The issue here that they need to understand is that a digit has two functions - the digit number itself, and the value of the digit according to its place value. Example: In the number 3,257 - 2 is the digit, but it's worth 200 b/c it's in the hundreds place. If they are really struggling, you could have them act it out and form "human numbers". Start with just a few kids - maybe 4 (to the thousands place). Each kid gets a place value - hang it on a sign around their necks (thousands place, hundreds place, tens place, ones place). Then give each student a random digit. Put them in line in the correct place-value order (thousands, hundreds, tens, ones). Have each child show their number to the class and explain what they're worth ("I have an 8 and I'm the thousands place so I'm worth 8,000", etc.). The rest of the class can write down each number value on a whiteboard or piece of paper. Then they add them together and see that they come up with the original number. You can switch out students and make the number longer each time. After a few rounds (so each student gets a turn being a place value), they should get it and be able to start working it out with practice problems on paper.

Essentially for expanded form, you're breaking the number down into its parts. 38,281 = 30,000 + 8,000 + 200 + 80 + 1 Adding all those parts together will give you the whole. I would demonstrate using base ten blocks... So 2,582 = 2 cubes (thousands), 5 flats (hundreds), 8 rods (tens) and two units (ones). If they're able to demonstrate the number using base ten blocks, they should be able to start on expanded form by thinking what each group actually represents. So 2 cubes is equivalent to 2000, 5 flats is equivalent to 500... etc. etc.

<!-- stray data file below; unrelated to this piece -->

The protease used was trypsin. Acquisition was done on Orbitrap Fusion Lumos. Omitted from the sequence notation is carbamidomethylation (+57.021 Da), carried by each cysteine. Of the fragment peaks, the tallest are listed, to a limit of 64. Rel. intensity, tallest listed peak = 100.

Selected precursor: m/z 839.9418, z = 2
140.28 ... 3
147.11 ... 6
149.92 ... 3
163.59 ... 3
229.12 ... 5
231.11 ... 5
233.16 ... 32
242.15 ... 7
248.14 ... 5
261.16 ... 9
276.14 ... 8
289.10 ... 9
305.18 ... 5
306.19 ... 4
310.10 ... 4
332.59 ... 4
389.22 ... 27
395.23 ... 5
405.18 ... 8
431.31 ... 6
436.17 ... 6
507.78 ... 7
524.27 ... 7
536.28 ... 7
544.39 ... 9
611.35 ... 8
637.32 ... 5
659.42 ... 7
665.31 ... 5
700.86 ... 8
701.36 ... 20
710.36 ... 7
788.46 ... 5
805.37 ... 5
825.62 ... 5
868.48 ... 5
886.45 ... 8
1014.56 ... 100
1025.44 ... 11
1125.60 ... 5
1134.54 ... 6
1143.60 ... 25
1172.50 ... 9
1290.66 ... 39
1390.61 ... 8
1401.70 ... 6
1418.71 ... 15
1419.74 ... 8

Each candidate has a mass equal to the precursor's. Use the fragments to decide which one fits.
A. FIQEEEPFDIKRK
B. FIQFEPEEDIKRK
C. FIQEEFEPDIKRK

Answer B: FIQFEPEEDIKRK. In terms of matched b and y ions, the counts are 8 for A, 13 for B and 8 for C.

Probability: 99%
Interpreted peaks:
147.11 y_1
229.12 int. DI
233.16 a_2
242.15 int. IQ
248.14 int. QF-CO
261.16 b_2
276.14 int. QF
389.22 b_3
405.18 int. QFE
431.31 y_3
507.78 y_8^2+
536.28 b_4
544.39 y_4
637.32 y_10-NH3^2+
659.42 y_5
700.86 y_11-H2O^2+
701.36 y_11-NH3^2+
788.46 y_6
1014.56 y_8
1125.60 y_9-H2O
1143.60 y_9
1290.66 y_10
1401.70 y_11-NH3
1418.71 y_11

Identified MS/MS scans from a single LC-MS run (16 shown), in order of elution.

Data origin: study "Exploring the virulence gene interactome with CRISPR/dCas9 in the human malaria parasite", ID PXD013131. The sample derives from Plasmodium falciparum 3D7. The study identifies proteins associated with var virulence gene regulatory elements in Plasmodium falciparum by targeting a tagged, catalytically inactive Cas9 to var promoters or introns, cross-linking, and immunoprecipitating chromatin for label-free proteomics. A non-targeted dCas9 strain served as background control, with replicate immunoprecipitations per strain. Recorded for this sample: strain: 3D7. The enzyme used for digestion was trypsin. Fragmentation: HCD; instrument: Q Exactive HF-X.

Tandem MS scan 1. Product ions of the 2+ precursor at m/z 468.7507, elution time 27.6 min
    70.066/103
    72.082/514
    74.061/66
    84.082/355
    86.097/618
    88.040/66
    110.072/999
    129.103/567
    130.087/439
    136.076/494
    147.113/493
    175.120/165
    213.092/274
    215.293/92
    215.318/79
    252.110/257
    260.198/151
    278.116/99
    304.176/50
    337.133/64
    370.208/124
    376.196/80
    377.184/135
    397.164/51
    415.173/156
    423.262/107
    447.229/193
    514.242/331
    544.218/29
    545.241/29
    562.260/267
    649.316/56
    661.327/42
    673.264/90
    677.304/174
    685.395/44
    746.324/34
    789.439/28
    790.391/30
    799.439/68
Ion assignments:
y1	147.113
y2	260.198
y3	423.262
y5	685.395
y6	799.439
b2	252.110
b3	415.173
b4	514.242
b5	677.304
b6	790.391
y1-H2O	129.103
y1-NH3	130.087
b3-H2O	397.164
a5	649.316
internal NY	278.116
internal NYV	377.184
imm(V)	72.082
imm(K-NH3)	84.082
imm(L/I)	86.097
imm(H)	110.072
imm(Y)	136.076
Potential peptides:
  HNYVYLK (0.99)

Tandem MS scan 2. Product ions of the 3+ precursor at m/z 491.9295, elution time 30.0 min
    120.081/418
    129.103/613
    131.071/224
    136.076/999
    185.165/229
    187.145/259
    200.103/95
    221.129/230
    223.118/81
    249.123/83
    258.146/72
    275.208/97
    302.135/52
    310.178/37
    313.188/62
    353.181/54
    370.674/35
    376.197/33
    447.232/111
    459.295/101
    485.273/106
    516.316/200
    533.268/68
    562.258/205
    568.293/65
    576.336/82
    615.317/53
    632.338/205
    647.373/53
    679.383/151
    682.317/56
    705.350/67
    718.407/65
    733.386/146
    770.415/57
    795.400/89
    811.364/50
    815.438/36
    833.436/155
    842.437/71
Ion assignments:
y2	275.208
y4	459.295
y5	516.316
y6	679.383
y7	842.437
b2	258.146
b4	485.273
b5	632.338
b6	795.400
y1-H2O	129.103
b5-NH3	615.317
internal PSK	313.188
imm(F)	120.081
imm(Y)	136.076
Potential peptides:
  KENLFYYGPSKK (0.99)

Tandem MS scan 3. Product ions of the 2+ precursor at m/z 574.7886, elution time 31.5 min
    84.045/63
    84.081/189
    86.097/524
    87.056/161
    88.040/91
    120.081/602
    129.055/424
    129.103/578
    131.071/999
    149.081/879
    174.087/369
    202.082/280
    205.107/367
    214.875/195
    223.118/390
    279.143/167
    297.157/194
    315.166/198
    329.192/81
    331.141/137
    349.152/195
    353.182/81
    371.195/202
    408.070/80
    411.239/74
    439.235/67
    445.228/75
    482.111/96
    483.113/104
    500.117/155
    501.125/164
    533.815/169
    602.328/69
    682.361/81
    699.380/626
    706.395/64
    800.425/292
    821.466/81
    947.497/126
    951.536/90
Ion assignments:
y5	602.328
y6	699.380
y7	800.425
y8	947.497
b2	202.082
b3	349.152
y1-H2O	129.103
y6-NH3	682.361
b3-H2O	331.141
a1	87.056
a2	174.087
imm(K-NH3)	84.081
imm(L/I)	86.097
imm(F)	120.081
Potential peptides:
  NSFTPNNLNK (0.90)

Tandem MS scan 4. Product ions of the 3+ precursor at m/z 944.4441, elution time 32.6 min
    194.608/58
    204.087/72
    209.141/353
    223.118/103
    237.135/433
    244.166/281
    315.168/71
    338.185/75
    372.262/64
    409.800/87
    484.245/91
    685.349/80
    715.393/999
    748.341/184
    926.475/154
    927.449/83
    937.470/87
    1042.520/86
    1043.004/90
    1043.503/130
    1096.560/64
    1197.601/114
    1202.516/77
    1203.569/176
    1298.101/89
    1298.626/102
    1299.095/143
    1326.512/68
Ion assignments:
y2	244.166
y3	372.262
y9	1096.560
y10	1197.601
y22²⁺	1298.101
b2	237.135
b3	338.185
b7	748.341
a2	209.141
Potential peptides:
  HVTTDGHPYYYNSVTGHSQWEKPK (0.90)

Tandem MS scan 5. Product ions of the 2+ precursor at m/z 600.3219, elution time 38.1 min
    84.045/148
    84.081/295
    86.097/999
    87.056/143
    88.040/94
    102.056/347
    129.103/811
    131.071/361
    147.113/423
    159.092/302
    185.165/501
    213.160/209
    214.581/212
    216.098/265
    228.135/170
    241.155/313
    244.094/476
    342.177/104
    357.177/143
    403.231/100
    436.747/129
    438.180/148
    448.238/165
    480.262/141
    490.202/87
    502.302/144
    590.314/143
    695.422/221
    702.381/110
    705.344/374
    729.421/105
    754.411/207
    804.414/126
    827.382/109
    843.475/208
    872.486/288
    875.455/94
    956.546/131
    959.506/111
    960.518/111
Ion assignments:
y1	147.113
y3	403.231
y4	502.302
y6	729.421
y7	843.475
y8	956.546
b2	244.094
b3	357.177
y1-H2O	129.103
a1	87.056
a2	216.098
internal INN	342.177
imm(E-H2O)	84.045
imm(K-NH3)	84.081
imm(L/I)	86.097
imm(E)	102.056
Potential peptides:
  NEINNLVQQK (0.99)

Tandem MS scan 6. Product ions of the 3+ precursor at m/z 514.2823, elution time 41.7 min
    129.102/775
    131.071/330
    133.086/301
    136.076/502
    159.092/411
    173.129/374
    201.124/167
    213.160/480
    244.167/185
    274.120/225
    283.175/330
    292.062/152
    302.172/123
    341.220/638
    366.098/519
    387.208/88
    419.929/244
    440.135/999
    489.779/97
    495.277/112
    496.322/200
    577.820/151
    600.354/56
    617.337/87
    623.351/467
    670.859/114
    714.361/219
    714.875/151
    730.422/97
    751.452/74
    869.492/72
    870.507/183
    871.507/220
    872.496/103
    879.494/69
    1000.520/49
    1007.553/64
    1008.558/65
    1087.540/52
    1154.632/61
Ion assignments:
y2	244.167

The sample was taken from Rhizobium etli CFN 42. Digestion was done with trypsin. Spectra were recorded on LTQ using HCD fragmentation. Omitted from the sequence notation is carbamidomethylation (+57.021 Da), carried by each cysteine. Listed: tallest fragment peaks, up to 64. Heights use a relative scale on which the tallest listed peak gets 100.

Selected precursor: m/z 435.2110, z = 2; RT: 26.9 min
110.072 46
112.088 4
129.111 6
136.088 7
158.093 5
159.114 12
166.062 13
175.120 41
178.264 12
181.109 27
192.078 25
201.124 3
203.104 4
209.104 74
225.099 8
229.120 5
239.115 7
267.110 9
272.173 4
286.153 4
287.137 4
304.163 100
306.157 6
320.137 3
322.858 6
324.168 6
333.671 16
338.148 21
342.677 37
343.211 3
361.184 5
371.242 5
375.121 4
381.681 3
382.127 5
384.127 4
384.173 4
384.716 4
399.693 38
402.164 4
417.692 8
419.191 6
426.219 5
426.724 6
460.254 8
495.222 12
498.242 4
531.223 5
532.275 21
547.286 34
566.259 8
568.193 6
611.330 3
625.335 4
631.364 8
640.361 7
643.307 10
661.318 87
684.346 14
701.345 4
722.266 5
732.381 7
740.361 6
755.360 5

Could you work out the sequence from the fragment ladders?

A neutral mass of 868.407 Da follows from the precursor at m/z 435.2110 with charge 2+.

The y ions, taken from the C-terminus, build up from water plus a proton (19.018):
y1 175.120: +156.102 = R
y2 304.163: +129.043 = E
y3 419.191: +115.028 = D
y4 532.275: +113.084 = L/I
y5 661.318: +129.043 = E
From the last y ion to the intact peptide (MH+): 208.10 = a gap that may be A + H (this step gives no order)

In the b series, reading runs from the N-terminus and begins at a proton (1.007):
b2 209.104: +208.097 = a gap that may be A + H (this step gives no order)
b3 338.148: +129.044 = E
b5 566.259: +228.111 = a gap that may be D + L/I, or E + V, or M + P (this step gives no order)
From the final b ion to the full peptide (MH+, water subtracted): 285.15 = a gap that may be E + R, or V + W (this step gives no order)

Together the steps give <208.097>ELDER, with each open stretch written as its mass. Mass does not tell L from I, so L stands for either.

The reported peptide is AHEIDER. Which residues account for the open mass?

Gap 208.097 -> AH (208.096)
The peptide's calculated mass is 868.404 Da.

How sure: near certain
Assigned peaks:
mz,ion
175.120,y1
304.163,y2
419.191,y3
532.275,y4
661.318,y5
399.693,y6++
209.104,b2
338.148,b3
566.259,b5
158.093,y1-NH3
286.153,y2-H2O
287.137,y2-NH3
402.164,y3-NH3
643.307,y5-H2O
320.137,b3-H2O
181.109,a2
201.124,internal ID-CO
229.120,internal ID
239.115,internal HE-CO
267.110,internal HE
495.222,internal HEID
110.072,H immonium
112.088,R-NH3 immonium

As Novalyne was pointing out, it is so important that the kids make the distinction between "place" and "value". It takes some kids a while to understand this. Example: 2,365,987 The "place" that the 2 occupies is millions. The "value" (what it is worth) is 2,000,000. In practicing the different forms, we use the acronym SEW: S=standard form E=expanded form W=written form With the expanded form, have them start with the highest place value, take that digit and then add zeros for each digit to the right. Then, take the next highest place and repeat, etc. Back to the example: 2 million is your highest place value digit, so take the 2 and add six zeros to represent each of the digits to the right of the 2. Then take the 3 and add zeros for each of the numbers to the right. They can use their finger or a small piece of paper to cover up each digit they have already used, if they need to. 2,000,000+300,000+60,000+5,000+900+80+7 For the written form, tell them to read the number to themselves and then write it exactly as they "say" it. Break it down one 'period' at a time, taking care to insert the commas after each written period. Example: 1st 'period' two million.....say it and write it exactly as you say it, add a comma 2nd 'period' three hundred sixty-five thousand...say it and write it exactly as you say it, add a comma 3rd 'period' nine hundred eighty-seven two million,three hundred sixty-five thousand, nine hundred eighty-seven Make sure that they spell the words correctly, put in the commas to separate the periods, and that they include the hyphens properly. Some may want to say "nine hundred and eighty-seven"...be sure that they don't do that. It is improper and will cause HUGE problems when they start writing out decimal numbers. Practice, practice, practice with them. Take random numbers and tell them to "SEW" them. Make charts where they fill numbers into the proper places. Have them roll dice to make the largest number possible by placing the numbers rolled into a chart. Turning notebook paper sideways makes a quick chart...works well when multiplying and dividing, too. Actually, by 5th grade, most students should have place value to the millions down well. Our 5th grade text adds whole numbers to the billions and decimals to the ten thousandths. Most just need a good review, but a few still do struggle. Good luck.